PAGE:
Once upon a time, the spinster was, quite simply, a spinner of thread. And since spinning was most commonly done by young unmarried women, the term came to represent unmarried women in English legal documents dating from as early as the 1600s. By the following century, it was used to describe any “woman still unmarried and beyond the usual age for it.” Over time, this spinster morphed into the spinster female archetype of the once luscious woman gone to seed, also known by such various synonyms as “thornback,” “stale maid,” “old maid,” and antique virgin.

Gosh, folks used to be harsh. Does anyone really call women spinsters anymore? Especially since more of us are single than not?

Single Lady Quotes: bell hooks

From Goodreads

I will not have my life narrowed down. I will not bow down to somebody else’s whim or to someone else’s ignorance.

As a young writer, I aspired to be a poet like Ntozake Shange, who distilled so much of the black girl’s experience in her poetry and a warrior like Alice Walker. Intellectually, I yearned for the freedom, clarity and possession that marked bell hooks’ work.
bell hooks was the first black woman intellectual I admired. I read Breaking Bread: Insurgent Black Intellectual Life – a conversation between bell hooks and Cornel West, when I was 13, and never stopped admiring her work. It also allowed me to envision myself as an intellectual in my own right. hooks has written over 30 books.

“To return to love, to get the love we always wanted but never had, to have the love we want but are not prepared to give, we seek romantic relationships. We believe these relationships, more than any other, will rescue and redeem us. True love does have the power to redeem but only if we are ready for redemption. Love saves us only if we want to be saved.”

“Love is a combination of care, commitment, knowledge, responsibility, respect and trust.”

“One of the major tasks black women face as we work for emotional healing is to understand more fully what love is so that we do not imagine that love and abuse can be simultaneously present in our lives. Most abuse is life-threatening, whether it wounds our bodies or our psyches. Understanding love as a life-force that urges us to move against death enables us to see clearly that, where love is, there can be no disenabling, disempowering, or life-destroying abuse.”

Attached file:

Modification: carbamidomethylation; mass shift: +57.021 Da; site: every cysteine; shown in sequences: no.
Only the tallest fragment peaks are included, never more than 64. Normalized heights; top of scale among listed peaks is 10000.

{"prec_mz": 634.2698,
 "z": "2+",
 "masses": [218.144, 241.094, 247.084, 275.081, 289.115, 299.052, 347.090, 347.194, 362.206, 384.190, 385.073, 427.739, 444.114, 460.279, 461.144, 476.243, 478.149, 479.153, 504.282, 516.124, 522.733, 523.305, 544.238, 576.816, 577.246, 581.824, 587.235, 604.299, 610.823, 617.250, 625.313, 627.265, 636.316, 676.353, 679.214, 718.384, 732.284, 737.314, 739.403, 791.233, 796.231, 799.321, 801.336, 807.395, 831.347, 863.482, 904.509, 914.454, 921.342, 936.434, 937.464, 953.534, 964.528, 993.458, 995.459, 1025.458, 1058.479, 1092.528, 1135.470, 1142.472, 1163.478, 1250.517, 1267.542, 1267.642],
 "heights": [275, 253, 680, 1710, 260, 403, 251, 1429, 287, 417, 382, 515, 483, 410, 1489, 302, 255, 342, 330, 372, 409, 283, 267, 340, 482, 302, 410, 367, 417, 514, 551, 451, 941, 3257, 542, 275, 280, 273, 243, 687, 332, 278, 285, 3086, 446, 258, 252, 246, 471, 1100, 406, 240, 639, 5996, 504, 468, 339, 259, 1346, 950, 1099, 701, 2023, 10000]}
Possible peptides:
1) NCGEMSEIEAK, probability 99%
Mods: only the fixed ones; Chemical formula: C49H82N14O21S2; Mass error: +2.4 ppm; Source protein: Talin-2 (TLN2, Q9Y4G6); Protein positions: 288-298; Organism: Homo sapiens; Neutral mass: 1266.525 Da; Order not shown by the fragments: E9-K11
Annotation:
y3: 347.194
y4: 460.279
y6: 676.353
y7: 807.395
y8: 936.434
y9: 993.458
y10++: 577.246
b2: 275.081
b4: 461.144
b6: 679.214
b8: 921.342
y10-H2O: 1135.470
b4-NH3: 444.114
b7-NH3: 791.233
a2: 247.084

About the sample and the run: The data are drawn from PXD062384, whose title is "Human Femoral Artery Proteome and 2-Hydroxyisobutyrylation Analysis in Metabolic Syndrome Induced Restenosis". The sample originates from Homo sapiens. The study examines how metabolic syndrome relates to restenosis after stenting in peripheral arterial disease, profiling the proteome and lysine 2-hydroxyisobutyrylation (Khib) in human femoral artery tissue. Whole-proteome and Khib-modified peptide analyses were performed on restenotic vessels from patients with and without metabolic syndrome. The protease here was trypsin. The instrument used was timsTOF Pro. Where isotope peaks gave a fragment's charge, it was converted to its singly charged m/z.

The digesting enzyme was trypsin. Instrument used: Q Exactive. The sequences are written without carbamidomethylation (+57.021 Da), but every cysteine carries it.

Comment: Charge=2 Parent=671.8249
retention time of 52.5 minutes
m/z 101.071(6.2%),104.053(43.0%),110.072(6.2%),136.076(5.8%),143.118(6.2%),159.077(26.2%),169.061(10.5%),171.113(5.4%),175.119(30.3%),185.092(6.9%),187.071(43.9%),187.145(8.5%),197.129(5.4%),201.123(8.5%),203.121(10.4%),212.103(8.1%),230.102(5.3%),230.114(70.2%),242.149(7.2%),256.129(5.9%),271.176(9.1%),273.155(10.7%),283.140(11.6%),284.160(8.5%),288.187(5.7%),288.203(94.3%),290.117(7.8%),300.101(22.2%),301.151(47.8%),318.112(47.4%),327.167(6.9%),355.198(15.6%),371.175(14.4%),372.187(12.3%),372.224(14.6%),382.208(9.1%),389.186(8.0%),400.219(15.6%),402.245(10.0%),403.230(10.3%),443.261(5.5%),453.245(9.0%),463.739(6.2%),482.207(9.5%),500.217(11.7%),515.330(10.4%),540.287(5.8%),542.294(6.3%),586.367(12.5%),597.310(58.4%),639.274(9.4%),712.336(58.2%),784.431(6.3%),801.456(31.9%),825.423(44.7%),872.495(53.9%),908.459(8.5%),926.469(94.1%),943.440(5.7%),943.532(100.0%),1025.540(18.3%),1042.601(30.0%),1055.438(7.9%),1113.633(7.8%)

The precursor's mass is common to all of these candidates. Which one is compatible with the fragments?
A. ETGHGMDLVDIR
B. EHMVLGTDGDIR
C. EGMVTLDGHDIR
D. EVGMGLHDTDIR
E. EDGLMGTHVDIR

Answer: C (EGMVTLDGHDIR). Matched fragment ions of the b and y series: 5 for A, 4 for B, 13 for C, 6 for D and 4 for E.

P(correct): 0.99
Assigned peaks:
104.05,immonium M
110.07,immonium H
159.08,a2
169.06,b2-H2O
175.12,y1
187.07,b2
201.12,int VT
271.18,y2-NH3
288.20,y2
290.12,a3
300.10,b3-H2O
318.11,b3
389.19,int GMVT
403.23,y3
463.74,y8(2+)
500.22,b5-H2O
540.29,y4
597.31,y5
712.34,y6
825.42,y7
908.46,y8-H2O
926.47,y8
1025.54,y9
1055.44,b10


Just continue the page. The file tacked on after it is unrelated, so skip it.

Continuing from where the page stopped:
“It is the absence of love that has made it so difficult for us to stay alive or, if alive, to live fully. When we love ourselves, we want to live fully…When we love ourselves, we know that we much do more than survive. We must have the means to live fully.”

“Exclusion and isolation, whether they occur through overt or covert acts, have always been useful tactics of terrorism, a powerful way to coerce individuals to conform, to change. No insurgent intellectual, no dissenting critical voice in this society escapes the pressure to conform….We can all be had, co-opted, bought. There is no special grace that rescues any of us. There is only a constant struggle to keep the faith, to relentlessly rejoice in an engagement with critical ideas that is itself liberatory, a practice of freedom.”

Single Lady Quotes: Madonna

“I’m anal retentive. I’m a workaholic. I have insomnia. And I’m a control freak. That’s why I’m not married. Who could stand me?”

““I’ve been popular and unpopular successful and unsuccessful loved and loathed and I know how meaningless it all is. Therefore I feel free to take whatever risks I want.”

“If your joy is derived from what society thinks of you, you’re always going to be disappointed.”

So sayeth Madonna, who I have loved through all of her transformations. Yes, even when she had no business trying to rap.

This is also a plug. I wrote an essay that appears in the new Soft Skull Press anthology, Madonna & Me: Women Writers on the Queen of Pop.  You can follow Laura Barcella, who edited the anthology, on Twitter.  If you get a chance to read it, let me know what you think.  It’s already gotten some good reviews, which is exciting.This one at For Books’ Sake says I have a different opinion of Madonna than bell hooks.  And I didn’t even know that bell hooks had called Madonna a plantation mistress. Guess I’ve got some (more) reading to do.